Cover Crops: Living Mulch

One way to support good soil is to keep it covered using an organic mulch. We’re all familiar with mulches like straw or woodchip, but the benefit of growing a living mulch also needs to be considered.

One way to support good soil is to keep it covered using an organic mulch. We’re all familiar with mulches like straw or woodchip, but the benefit of growing a living mulch also needs to be considered.

Healthy gardens are built on healthy soil. Without it, it’s impossible to create the living and sustainable foundation an abundant garden needs. Mulching your garden provides plentiful benefits. Not only does it retain soil moisture and protect precious top soil, it helps minimise weeds and fosters an active soil ecosystem of microbes, fungi, bugs and earthworms to support thriving, happy plants.

In annual garden beds, it can be useful to have the flexibility to remove mulch at different times of the year, like in early winter or spring when you want sunlight to hit your soil and warm it up. In perennial beds or under fruit trees however, a more permanent mulch can be really useful. This is where planting a living mulch can be a clever solution.

Wasabi greens
Wasabi greens used as a biofumigant cover crop. Photo by Julie Bennett

Reasons Why

A living mulch is any low-growing plant that acts as a ground cover, protecting the soil in the same way any other mulch might. They are placed around and underneath other plants, often fruit trees, trellised plants or even upright-growing annuals like tomatoes. Living mulches act as helpful companions to the main crops around them by complementing their growing needs and protecting the soil.

There are plenty of great reasons to plant living mulches in your patch, not least because they shade the soil and retain moisture by reducing evaporation and insulating the soil temperature. They create a dense understory that can outcompete weeds and creeping grasses like Kikuyu or Couch grass and many living mulches are flowering plants which attract pollinators and beneficial insects, creating a pest-resilient garden.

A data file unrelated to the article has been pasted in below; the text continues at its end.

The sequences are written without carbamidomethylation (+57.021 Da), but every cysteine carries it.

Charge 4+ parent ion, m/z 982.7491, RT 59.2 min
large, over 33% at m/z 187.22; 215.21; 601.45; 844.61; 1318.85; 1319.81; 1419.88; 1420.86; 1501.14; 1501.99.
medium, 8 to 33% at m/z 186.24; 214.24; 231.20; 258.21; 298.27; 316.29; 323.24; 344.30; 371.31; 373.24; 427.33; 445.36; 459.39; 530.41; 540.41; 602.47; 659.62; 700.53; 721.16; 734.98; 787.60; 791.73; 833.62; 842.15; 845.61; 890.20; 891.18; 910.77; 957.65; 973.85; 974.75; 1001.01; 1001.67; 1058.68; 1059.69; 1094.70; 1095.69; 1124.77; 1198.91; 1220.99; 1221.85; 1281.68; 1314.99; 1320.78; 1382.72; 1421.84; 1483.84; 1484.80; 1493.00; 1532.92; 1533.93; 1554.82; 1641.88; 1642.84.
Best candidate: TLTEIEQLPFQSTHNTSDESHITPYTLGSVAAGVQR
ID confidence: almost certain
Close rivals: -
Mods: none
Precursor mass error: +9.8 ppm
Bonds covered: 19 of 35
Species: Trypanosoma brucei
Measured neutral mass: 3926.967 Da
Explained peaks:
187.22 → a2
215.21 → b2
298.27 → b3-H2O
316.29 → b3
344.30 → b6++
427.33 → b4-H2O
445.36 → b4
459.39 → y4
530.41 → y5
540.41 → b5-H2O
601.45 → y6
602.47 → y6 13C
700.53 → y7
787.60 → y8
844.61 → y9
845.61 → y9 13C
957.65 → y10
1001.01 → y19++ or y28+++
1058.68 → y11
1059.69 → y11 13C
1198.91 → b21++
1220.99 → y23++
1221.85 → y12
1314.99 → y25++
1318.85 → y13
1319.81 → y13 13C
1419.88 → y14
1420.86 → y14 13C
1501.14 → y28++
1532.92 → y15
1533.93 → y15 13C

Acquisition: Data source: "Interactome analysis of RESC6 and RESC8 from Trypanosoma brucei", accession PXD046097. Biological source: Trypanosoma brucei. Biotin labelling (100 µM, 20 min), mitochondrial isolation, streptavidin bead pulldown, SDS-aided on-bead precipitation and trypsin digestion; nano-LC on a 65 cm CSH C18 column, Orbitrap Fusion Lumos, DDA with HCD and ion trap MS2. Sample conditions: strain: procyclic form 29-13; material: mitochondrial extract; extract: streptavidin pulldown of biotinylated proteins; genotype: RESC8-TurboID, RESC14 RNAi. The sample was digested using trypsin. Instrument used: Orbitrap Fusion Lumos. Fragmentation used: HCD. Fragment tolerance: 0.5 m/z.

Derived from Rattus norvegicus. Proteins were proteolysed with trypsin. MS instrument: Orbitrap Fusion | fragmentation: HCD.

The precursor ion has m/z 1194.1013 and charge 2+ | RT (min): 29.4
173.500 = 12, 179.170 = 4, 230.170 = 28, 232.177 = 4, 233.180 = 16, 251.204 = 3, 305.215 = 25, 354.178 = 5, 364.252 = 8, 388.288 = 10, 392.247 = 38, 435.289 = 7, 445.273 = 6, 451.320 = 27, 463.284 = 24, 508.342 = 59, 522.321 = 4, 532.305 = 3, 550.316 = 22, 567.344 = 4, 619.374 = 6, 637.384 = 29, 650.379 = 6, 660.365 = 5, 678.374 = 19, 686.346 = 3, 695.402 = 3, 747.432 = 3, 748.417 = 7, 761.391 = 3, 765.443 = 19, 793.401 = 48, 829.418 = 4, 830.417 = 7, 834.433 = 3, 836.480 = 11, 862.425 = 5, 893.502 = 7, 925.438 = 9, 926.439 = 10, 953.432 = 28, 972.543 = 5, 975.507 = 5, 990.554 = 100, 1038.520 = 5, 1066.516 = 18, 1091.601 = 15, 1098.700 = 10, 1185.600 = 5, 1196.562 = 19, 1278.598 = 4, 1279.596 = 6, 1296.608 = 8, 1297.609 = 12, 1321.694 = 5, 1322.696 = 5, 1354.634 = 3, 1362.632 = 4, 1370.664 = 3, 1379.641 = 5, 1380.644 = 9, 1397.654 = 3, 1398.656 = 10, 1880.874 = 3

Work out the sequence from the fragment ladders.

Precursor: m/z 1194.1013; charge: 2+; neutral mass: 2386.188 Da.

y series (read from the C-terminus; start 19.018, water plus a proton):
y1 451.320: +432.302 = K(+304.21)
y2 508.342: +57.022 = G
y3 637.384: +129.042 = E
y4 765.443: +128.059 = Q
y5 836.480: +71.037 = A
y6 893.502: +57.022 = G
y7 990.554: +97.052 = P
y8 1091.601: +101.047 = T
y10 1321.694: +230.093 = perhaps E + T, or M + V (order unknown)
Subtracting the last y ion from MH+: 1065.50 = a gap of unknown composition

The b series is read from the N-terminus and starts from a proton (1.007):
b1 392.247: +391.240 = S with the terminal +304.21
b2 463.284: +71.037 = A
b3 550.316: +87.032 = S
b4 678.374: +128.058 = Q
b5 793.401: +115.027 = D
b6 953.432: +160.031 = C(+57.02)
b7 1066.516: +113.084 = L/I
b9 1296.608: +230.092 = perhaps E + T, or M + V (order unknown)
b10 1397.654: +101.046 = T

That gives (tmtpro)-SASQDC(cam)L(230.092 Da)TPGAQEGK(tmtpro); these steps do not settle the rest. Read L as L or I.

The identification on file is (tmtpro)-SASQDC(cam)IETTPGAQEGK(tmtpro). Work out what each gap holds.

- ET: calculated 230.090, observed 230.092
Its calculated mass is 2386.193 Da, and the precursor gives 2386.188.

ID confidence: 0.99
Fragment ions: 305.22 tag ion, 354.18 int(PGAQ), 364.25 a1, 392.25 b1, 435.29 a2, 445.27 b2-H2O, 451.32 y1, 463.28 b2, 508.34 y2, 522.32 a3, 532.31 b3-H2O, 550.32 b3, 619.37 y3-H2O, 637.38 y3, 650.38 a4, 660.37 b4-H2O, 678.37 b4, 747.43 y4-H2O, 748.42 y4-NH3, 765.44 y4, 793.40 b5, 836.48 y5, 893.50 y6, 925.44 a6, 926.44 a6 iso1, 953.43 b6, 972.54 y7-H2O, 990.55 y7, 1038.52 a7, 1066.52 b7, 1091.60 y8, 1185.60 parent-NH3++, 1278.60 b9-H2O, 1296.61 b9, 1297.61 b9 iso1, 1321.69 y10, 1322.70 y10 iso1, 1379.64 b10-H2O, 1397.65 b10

Living mulches increase soil fertility and organic matter, particularly if they are nitrogen-fixing legumes that take nitrogen from the air and convert it into a plant-available substance in the soil. This benefits the whole soil ecosystem of microbes, fungi, earthworms and other bugs. They are a much better choice than non-living mulches when used on steep slopes or areas with heavy rain or high winds because they stay where you plant them, and of course, they reduce your work in the garden with less mulching and weeding required.

Choosing A Living Mulch

Choosing the right living mulch for your garden comes down to where you are planting it and what its purpose is. Much like companion planting, you need to make sure you are pairing plants that complement each other and that won’t be directly competing for essential sunlight, nutrients and moisture, or causing issues like restricting airflow in such a way that you end up with fungal diseases or pests.

Living mulches act as helpful companions to the main crops around them by complementing their growing needs and protecting the soil

Start by considering the root type and depth of the living mulch and the other plants you are matching. Do the plants have different root depths and types, or will they be competing with each other for nutrients and water? Planting a shallow-rooted ground cover like white clover underneath fruit trees that have a deeper and more extensive root system, for example, would work well. A simple option for reducing competition is to choose plants with different growing seasons, like a ground cover that thrives in winter beneath deciduous trees.

Living mulches are usually low-growing plants because they typically don’t interfere with the plant foliage above and leave adequate space for sunlight and airflow. Choose plants that give each other plenty of space for adequate sunlight and airflow by considering their height and how vigorously they grow. The last thing you want is to smother your plants with a rampant climber that creates more problems than solutions.